Female urethroplasty: contemporary thinking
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Female urethral stricture disease is a rare entity. To date, its diagnosis and treatment have been poorly studied, with small numbers, and variable definitions of success. With growing interest in this area of reconstructive urology, there is an increased number of surgical techniques. In this article, we review current trends, definitions, etiologies and surgical techniques available for management of FUSD.
We completed a review of publications in: English; Pubmed, and Google scholar. Key words identified for review were, female urethra stricture, female urethroplasty and female urethral dilation, female pelvic fracture, and female urethral reconstruction. Papers were reviewed, and references of relevant papers reviewed.
Iatrogenic injury is the most common cause of female urethral stricture disease. Assessment requires a thorough patient history, examination and either flexible cystoscopy and/or fluoroscopic urodynamics to determine the most appropriate surgical approach for stricture repair. Multiple open urethroplasty techniques are described with various grafts and flaps, with good medium-term success. Minimally invasive techniques remain well-employed but have poor long-term success, with increased failure with multiple attempts at treatment.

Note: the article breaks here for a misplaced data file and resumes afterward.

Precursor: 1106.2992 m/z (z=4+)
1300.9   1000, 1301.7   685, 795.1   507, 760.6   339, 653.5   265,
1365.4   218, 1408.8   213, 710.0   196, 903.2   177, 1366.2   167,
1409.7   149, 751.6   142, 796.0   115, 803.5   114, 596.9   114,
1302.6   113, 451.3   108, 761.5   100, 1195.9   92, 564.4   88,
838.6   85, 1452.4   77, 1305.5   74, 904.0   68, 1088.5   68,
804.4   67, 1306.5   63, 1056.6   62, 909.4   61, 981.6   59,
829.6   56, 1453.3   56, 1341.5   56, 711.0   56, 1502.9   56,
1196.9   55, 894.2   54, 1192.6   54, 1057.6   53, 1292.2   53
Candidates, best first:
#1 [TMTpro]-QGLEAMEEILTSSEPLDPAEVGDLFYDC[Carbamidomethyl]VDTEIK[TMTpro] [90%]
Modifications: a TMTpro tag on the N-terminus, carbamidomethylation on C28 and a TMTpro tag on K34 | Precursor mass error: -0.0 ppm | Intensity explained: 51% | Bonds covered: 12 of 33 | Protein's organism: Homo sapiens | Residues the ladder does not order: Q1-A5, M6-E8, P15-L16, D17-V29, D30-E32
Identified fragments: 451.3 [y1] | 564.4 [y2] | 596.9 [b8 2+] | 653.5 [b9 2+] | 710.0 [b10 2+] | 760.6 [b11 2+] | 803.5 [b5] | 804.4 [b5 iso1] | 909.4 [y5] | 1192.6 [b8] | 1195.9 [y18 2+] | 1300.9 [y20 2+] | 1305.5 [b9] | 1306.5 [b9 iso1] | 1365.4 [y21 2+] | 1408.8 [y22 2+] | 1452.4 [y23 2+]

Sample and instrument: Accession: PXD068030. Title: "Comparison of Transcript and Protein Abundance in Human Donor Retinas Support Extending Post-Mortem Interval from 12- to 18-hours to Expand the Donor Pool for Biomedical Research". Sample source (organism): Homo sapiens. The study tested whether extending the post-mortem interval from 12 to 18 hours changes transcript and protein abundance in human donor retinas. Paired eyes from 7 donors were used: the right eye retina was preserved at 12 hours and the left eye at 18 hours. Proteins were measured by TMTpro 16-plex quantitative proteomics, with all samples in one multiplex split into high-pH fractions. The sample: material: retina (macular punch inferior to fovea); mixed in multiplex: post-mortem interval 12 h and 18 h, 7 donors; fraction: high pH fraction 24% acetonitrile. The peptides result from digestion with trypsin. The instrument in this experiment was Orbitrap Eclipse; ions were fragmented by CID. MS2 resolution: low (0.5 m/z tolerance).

Female urethral stricture disease is a complex clinical entity that requires a measured and thorough evaluation. Individualized approach should be undertaken reviewing the patient’s symptoms, the stricture’s etiology, surrounding vaginal tissue health and stricture location. Promising medium-term success rates with vaginal flaps and buccal mucosal graft urethroplasty have been reported, with disappointing long-term results from repeated urethral dilation. Further research comparing techniques and defining successful long-term outcomes is required.
KeywordsFemale urethroplasty Female urethral stricture Female urethral dilation Urethral stricture Vaginal flaps Buccal mucosal graft
Jacinta Townsend edited the manuscript.
CW and AL: Protocol/project development. CW and AL: Data collection or management. CW and AL: Data analysis. CW and AL: Manuscript writing/editing.
Compliance with ethical standards
Conflicts of interest
The authors declare that they have no conflicts of interest.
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